On Saturday Iraq’s Shiite alliance rejects a King Abdullah’s offer to host all-party talks to settle months of political deadlock.
Iraq has been without a new government after a March seven election that failed to make a clear winner, leaving Shiite Muslim, Sunni Arab and Kurdish politicians chousing for power and position.
On Saturday, the Saudi state news agency SPA reported that Saudi Arabia’s King Abdullah had called for Iraq’s parties to talks in Riyadh under the auspices of the twenty-two-nation Arab League after the annual Muslim haj pilgrimage ending around November eighteen.
SPA quoted King Abdullah as saying in comments addressed to Iraqi leaders “Everyone believes that you are at a crossroad that requires doing the utmost efforts to unite, get over traumas and conflicts, and get rid of sectarianism”.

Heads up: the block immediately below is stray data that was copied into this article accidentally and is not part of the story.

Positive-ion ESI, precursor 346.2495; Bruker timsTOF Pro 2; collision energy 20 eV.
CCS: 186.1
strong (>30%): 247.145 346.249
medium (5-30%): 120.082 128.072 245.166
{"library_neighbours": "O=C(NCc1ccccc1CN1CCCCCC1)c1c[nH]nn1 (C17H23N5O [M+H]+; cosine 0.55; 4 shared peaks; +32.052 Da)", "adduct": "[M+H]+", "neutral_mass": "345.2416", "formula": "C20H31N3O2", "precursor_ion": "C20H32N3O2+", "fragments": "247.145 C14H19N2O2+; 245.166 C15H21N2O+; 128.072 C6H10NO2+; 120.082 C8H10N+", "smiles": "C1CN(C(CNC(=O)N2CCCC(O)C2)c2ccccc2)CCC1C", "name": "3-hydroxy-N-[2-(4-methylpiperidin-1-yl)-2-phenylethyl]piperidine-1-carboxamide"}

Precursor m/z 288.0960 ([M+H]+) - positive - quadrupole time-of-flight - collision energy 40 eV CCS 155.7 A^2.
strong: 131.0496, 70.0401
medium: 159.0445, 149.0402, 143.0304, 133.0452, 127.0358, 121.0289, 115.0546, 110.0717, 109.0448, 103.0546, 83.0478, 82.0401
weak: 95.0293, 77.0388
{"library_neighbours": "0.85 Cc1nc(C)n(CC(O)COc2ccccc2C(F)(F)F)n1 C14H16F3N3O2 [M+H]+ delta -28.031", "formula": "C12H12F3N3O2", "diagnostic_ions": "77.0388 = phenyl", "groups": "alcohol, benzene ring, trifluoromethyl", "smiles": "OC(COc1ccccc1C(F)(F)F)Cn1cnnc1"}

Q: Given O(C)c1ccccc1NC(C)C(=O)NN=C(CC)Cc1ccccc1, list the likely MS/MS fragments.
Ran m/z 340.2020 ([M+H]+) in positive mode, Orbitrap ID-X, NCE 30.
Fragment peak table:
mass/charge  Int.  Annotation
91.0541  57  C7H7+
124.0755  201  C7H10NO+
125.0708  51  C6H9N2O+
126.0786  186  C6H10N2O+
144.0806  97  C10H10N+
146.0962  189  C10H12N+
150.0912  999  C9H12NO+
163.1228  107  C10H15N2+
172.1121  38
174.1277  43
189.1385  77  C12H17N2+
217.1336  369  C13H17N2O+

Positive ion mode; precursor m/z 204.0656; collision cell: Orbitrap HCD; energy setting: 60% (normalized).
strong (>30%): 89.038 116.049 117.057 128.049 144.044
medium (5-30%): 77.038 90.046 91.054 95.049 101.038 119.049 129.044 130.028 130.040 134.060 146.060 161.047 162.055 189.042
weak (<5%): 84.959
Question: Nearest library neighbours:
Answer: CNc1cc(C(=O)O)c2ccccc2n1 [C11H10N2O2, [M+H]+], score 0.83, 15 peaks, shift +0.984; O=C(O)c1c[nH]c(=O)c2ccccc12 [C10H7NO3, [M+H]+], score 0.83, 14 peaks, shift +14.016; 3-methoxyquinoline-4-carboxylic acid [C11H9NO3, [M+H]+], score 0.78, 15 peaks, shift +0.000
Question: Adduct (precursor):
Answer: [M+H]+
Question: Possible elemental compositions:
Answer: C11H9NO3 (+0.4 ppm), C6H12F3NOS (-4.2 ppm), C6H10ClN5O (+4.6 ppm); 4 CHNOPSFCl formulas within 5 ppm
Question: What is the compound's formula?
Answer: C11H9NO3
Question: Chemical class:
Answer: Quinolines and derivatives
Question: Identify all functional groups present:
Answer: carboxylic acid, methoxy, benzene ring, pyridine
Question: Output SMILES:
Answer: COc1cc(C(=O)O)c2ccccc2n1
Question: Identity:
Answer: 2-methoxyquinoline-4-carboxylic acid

Prime Minister Nouri Al Maliki’s alliance, said a deal in Baghdad was close after the highest court ordered parliament to resume sessions last week.
“We are confident the representatives of the Iraqi people are able… to reach a deal to form a national partnership government”, said Legislator Hassan Al Sunaid, reading from a statement that he said came from the Shiite National Alliance.
Al Sunaid said, “Though we express our appreciation to Saudi Arabia for its concern about the situation in Iraq and its willingness to provide support, we would like to confirm Iraqi leaders are continuing … their meetings to reach a national consensus.”